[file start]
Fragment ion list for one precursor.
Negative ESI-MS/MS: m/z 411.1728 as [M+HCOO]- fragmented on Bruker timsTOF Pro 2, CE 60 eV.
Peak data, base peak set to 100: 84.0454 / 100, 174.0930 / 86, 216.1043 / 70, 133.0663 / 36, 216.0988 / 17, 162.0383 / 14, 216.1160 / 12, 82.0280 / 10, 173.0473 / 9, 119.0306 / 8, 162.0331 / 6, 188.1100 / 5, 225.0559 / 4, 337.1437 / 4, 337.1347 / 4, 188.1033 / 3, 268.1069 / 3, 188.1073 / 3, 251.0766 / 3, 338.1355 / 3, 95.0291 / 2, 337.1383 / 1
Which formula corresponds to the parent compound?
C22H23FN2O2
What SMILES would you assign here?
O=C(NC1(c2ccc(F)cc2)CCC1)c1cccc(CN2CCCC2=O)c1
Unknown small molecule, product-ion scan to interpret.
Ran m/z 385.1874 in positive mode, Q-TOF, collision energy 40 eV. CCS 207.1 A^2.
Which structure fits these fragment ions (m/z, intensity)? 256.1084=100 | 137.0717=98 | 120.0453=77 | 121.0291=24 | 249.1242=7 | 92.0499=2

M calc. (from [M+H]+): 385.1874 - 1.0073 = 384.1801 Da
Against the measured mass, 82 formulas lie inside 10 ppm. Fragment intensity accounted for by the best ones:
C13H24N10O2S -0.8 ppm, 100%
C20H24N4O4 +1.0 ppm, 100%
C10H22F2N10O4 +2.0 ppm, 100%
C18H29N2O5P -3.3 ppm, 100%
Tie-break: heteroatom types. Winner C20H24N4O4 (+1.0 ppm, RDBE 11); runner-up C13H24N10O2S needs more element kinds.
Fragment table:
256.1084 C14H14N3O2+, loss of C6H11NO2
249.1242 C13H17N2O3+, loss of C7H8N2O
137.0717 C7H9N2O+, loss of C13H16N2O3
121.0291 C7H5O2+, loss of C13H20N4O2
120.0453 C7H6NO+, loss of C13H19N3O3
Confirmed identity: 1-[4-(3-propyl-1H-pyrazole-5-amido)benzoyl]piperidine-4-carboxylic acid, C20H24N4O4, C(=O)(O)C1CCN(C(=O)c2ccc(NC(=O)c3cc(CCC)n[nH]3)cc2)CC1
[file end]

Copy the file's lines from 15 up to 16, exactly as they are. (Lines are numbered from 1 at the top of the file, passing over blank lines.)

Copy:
C10H22F2N10O4 +2.0 ppm, 100%
C18H29N2O5P -3.3 ppm, 100%